Though his parents wanted him to attend the alternative school, they understood he was an adult and could make his own decisions.
Berry had a clear mindset and goal.
“Now that I’m out here (on the streets) I might as well become the biggest drug dealer in Charlotte,” he said. “That’s what I wanted to be. My baseball dreams were shattered.”
He continued to sell drugs on the street with friends for about a year and a half.
It all came to a screeching halt in 1990 when unbeknownst to 20-year-old Berry, he sold cocaine to an undercover cop. A sting operation was set up with a van around the corner. As Berry was driving away in his car, seven or eight officers hopped out of the van, pulled a terrified Berry out of the car and arrested him.
“It was so scary, it was like something you see on TV, but it was real life,” he said.
He said all the time spent on the street and feeling like a “big bad dude” did not prepare him for his arrest.
Handcuffed and crying, Berry was taken to the police department. He was later placed in jail on a $1,000 bond. His parents did not come to the jail to provide bail. Instead it was one of Berry’s drug dealing friends that ended up providing the money for his bail.
Even though he knew he would soon be going to court, Berry recommitted himself to selling drugs on the street.
About six months later, Berry went to court and was sentenced to 10 years in the Polk Youth Center in Raleigh. His sentence was eventually reduced to 15 months.
He was in court with a lawyer, but his parents, who did not condoned his actions, were not in attendance.
When he arrived at the center, he saw many of his former high school classmates and his drug dealing friends. He felt a sense of security after seeing familiar faces.
“It was like we were having a family reunion,” he said.
During his time at Polk, Berry never tried to rehabilitate or improve himself. He was focused on getting out and getting back on the streets of Charlotte selling drugs — except this time, he wouldn’t get caught.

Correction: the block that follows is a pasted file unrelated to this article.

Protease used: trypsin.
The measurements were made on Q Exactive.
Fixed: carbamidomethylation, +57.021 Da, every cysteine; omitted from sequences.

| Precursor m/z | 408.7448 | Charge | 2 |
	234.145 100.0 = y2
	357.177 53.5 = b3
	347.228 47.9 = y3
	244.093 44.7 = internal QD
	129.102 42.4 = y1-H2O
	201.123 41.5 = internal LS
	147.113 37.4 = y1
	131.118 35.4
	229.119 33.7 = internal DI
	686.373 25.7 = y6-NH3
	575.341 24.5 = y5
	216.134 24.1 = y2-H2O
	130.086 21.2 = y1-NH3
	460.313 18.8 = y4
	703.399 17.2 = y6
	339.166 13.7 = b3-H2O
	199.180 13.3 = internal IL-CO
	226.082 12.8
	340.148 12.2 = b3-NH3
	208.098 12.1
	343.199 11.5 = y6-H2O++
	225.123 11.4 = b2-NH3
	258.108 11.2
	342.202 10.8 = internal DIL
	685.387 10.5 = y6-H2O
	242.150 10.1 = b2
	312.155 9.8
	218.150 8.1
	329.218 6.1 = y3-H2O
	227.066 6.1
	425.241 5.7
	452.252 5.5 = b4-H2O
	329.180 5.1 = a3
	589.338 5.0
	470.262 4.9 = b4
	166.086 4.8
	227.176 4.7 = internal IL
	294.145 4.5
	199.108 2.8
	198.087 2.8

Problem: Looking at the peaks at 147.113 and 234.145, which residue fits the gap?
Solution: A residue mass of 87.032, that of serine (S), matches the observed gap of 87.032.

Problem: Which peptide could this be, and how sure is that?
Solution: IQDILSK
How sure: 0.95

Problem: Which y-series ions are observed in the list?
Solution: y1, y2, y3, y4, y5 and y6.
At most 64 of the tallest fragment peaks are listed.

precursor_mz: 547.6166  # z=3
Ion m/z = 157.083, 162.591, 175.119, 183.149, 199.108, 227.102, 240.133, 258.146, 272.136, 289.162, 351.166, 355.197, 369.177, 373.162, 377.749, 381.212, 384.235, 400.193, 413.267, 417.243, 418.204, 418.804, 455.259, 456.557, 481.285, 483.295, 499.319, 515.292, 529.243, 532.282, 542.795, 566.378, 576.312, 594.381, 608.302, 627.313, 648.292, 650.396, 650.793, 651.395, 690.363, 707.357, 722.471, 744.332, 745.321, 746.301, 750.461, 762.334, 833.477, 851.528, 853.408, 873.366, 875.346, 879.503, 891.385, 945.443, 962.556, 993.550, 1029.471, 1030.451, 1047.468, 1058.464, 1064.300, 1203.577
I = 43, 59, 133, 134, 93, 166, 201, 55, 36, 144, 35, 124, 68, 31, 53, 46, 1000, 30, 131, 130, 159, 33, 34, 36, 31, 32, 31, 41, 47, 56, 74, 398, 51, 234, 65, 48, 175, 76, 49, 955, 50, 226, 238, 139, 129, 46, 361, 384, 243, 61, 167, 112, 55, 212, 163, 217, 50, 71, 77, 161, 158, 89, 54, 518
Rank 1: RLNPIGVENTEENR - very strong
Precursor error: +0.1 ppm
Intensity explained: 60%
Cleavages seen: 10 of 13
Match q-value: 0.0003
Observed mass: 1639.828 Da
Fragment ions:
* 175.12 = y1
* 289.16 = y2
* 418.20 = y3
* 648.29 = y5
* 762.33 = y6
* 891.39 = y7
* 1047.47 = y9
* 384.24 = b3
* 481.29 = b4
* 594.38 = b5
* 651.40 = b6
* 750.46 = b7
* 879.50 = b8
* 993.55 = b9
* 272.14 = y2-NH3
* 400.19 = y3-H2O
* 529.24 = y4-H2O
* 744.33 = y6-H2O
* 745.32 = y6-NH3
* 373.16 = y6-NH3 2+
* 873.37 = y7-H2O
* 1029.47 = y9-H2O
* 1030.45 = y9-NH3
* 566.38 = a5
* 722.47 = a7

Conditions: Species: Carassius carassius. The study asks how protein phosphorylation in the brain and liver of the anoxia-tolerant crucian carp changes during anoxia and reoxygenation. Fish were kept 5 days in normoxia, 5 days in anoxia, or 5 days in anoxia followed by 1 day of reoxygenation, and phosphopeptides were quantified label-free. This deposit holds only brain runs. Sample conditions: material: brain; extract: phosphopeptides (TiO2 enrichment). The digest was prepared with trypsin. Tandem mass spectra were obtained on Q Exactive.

His incarceration, he said, was simply a small road block in the grand scheme of things. His goals were still very much in front of him.
“My mindset was when I get out I’m going to do it again,” he said. “I’m still going to be the biggest drug dealer in Charlotte.”
Berry ended up going back to prison three or four more times for selling drugs.
He eventually stopped selling and took numerous cooking jobs in Charlotte, but he still smoked cocaine.
His addiction repeatedly interfered with his jobs. He would often smoke after getting paid and would simply not go to work the next day.
“The addiction part of it will keep you from being the best,” he said. “Whatever craft you’ve got, you won’t perform well.”
He was working as hard as he could to feed his addiction.
“I was really working for the drugs at that time,” Berry said.
Drugs took a priority over his jobs, family, friends and relationships, all of which deteriorated. His addiction became the most important aspect of his life.
“The addiction takes over everything,” he said. “We become self-centered and we don’t think about anyone else.”
His addiction ruled his life and ultimately became his God, he said.
Coming This Weekend: Part 2 — Marcus Berry spent almost 30 years smoking and selling cocaine and marijuana on the streets of Charlotte before getting treatment and eventually working at Monarch in Albemarle. Find out how he now helps others battling addiction.
Contributed The 14th Annual Fall Festival and Kids Costume Parade is set for 5 p.m. to 7 p.m. Oct. 24... read more